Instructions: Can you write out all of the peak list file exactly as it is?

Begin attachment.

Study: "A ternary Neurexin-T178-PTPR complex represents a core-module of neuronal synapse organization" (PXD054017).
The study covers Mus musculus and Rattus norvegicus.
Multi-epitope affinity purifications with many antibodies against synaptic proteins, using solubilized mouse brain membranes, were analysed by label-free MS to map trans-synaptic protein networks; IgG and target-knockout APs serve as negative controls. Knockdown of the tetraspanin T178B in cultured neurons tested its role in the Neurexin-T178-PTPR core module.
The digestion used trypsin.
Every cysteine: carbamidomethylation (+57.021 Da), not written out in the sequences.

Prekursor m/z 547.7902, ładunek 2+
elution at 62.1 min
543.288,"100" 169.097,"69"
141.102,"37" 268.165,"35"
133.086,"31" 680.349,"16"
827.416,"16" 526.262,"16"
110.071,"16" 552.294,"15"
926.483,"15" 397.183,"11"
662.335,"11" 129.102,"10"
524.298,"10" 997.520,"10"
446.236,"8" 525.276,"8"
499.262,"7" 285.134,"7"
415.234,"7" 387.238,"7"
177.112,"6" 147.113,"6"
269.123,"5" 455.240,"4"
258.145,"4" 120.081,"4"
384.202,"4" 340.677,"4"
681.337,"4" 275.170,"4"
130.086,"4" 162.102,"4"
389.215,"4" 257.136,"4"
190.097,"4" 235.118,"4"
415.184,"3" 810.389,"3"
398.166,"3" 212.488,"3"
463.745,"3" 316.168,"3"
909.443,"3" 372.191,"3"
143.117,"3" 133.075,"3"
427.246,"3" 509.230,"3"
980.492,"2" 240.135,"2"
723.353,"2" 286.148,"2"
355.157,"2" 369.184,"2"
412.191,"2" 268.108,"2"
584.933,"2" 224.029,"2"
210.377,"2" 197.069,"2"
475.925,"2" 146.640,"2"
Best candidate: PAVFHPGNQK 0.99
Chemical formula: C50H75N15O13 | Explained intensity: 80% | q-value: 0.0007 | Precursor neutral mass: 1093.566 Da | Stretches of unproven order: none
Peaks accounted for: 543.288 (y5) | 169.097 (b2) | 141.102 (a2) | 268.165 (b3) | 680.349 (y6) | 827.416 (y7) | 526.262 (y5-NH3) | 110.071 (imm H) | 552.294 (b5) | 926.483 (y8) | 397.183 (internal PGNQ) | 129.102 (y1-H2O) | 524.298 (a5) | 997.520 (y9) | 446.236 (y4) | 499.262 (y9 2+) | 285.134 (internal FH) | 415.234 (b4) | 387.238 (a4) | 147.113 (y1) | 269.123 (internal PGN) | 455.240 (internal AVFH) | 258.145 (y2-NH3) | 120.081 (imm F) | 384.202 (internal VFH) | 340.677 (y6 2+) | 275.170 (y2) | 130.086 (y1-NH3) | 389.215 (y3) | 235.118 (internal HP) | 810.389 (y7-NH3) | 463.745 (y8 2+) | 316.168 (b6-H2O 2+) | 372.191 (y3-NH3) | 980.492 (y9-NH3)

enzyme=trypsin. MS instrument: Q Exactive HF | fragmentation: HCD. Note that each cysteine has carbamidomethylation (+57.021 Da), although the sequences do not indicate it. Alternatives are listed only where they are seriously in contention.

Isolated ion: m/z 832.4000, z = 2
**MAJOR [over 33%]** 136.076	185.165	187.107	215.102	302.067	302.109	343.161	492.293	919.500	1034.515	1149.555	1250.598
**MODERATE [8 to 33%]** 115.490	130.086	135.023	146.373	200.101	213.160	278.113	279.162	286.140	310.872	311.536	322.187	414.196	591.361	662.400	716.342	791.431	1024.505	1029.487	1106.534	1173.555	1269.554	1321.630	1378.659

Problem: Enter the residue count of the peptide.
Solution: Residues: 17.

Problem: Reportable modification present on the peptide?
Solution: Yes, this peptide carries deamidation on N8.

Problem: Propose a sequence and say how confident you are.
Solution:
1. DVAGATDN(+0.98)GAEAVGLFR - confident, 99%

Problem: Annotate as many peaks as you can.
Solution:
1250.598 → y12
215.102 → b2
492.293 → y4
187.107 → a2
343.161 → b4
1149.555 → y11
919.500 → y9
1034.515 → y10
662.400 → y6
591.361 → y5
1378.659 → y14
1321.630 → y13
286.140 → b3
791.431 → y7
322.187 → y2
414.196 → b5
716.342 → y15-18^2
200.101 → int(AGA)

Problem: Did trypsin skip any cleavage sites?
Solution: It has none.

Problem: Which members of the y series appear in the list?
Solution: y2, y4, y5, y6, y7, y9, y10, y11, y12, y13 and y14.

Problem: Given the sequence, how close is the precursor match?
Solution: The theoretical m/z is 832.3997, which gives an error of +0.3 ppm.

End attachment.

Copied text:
Study: "A ternary Neurexin-T178-PTPR complex represents a core-module of neuronal synapse organization" (PXD054017).
The study covers Mus musculus and Rattus norvegicus.
Multi-epitope affinity purifications with many antibodies against synaptic proteins, using solubilized mouse brain membranes, were analysed by label-free MS to map trans-synaptic protein networks; IgG and target-knockout APs serve as negative controls. Knockdown of the tetraspanin T178B in cultured neurons tested its role in the Neurexin-T178-PTPR core module.
The digestion used trypsin.
Every cysteine: carbamidomethylation (+57.021 Da), not written out in the sequences.

Prekursor m/z 547.7902, ładunek 2+
elution at 62.1 min
543.288,"100" 169.097,"69"
141.102,"37" 268.165,"35"
133.086,"31" 680.349,"16"
827.416,"16" 526.262,"16"
110.071,"16" 552.294,"15"
926.483,"15" 397.183,"11"
662.335,"11" 129.102,"10"
524.298,"10" 997.520,"10"
446.236,"8" 525.276,"8"
499.262,"7" 285.134,"7"
415.234,"7" 387.238,"7"
177.112,"6" 147.113,"6"
269.123,"5" 455.240,"4"
258.145,"4" 120.081,"4"
384.202,"4" 340.677,"4"
681.337,"4" 275.170,"4"
130.086,"4" 162.102,"4"
389.215,"4" 257.136,"4"
190.097,"4" 235.118,"4"
415.184,"3" 810.389,"3"
398.166,"3" 212.488,"3"
463.745,"3" 316.168,"3"
909.443,"3" 372.191,"3"
143.117,"3" 133.075,"3"
427.246,"3" 509.230,"3"
980.492,"2" 240.135,"2"
723.353,"2" 286.148,"2"
355.157,"2" 369.184,"2"
412.191,"2" 268.108,"2"
584.933,"2" 224.029,"2"
210.377,"2" 197.069,"2"
475.925,"2" 146.640,"2"
Best candidate: PAVFHPGNQK 0.99
Chemical formula: C50H75N15O13 | Explained intensity: 80% | q-value: 0.0007 | Precursor neutral mass: 1093.566 Da | Stretches of unproven order: none
Peaks accounted for: 543.288 (y5) | 169.097 (b2) | 141.102 (a2) | 268.165 (b3) | 680.349 (y6) | 827.416 (y7) | 526.262 (y5-NH3) | 110.071 (imm H) | 552.294 (b5) | 926.483 (y8) | 397.183 (internal PGNQ) | 129.102 (y1-H2O) | 524.298 (a5) | 997.520 (y9) | 446.236 (y4) | 499.262 (y9 2+) | 285.134 (internal FH) | 415.234 (b4) | 387.238 (a4) | 147.113 (y1) | 269.123 (internal PGN) | 455.240 (internal AVFH) | 258.145 (y2-NH3) | 120.081 (imm F) | 384.202 (internal VFH) | 340.677 (y6 2+) | 275.170 (y2) | 130.086 (y1-NH3) | 389.215 (y3) | 235.118 (internal HP) | 810.389 (y7-NH3) | 463.745 (y8 2+) | 316.168 (b6-H2O 2+) | 372.191 (y3-NH3) | 980.492 (y9-NH3)

enzyme=trypsin. MS instrument: Q Exactive HF | fragmentation: HCD. Note that each cysteine has carbamidomethylation (+57.021 Da), although the sequences do not indicate it. Alternatives are listed only where they are seriously in contention.

Isolated ion: m/z 832.4000, z = 2
**MAJOR [over 33%]** 136.076	185.165	187.107	215.102	302.067	302.109	343.161	492.293	919.500	1034.515	1149.555	1250.598
**MODERATE [8 to 33%]** 115.490	130.086	135.023	146.373	200.101	213.160	278.113	279.162	286.140	310.872	311.536	322.187	414.196	591.361	662.400	716.342	791.431	1024.505	1029.487	1106.534	1173.555	1269.554	1321.630	1378.659

Problem: Enter the residue count of the peptide.
Solution: Residues: 17.

Problem: Reportable modification present on the peptide?
Solution: Yes, this peptide carries deamidation on N8.

Problem: Propose a sequence and say how confident you are.
Solution:
1. DVAGATDN(+0.98)GAEAVGLFR - confident, 99%

Problem: Annotate as many peaks as you can.
Solution:
1250.598 → y12
215.102 → b2
492.293 → y4
187.107 → a2
343.161 → b4
1149.555 → y11
919.500 → y9
1034.515 → y10
662.400 → y6
591.361 → y5
1378.659 → y14
1321.630 → y13
286.140 → b3
791.431 → y7
322.187 → y2
414.196 → b5
716.342 → y15-18^2
200.101 → int(AGA)

Problem: Did trypsin skip any cleavage sites?
Solution: It has none.

Problem: Which members of the y series appear in the list?
Solution: y2, y4, y5, y6, y7, y9, y10, y11, y12, y13 and y14.

Problem: Given the sequence, how close is the precursor match?
Solution: The theoretical m/z is 832.3997, which gives an error of +0.3 ppm.